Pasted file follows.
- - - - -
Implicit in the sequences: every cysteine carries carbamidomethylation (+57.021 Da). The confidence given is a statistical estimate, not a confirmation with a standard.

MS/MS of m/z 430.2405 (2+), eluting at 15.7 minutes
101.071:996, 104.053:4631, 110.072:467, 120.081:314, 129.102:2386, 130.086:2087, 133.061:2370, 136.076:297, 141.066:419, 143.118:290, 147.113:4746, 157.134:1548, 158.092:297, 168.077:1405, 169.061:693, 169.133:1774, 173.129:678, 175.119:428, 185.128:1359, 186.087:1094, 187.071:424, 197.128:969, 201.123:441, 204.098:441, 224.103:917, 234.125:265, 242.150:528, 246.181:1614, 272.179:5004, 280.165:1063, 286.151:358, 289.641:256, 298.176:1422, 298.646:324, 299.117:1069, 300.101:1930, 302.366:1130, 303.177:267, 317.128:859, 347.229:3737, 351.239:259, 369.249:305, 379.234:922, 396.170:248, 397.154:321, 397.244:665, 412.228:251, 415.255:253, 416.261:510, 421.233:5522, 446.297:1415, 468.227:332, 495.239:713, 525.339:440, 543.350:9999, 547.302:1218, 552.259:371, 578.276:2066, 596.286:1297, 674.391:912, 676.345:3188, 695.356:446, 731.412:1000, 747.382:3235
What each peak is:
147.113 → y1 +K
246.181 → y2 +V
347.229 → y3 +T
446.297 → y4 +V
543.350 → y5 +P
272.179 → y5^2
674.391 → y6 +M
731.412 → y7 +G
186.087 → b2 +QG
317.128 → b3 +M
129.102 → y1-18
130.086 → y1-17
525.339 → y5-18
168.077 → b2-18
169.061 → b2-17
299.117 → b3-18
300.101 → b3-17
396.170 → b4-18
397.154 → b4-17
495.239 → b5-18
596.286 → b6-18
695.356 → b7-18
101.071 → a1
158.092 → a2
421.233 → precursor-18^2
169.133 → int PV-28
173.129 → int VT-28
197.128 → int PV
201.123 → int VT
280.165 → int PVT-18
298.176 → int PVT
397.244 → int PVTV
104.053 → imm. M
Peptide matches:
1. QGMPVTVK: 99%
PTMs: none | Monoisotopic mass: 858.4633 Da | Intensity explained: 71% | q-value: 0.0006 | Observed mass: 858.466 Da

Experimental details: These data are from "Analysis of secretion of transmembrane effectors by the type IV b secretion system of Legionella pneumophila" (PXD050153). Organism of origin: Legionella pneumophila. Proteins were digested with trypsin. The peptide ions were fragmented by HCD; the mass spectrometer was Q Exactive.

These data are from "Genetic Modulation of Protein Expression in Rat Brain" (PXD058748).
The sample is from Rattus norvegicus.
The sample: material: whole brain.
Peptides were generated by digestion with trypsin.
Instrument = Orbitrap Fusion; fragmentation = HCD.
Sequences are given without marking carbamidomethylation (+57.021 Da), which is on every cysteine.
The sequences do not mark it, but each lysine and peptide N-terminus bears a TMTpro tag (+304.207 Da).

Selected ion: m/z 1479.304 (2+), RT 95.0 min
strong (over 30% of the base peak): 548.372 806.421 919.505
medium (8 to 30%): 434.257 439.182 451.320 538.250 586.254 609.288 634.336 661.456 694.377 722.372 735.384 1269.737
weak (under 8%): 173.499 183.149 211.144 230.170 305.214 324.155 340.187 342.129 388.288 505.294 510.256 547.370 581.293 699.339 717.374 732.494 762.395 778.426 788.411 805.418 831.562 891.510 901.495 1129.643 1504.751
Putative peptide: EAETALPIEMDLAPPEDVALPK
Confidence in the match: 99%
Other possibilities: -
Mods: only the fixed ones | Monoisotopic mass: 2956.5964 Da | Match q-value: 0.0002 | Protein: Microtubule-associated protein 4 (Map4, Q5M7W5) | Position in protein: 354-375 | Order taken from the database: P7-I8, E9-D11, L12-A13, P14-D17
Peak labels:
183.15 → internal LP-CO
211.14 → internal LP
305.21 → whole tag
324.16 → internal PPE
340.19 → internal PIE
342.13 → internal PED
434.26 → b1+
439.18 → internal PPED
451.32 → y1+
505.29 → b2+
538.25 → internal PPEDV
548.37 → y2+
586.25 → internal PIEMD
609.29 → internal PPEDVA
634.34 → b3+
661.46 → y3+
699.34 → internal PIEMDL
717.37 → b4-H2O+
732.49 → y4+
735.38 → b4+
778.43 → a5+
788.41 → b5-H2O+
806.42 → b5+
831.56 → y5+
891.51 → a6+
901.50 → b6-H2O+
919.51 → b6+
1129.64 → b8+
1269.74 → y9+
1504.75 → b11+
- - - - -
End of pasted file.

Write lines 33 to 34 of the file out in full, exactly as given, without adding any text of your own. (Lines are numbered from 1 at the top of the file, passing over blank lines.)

201.123 → int VT
280.165 → int PVT-18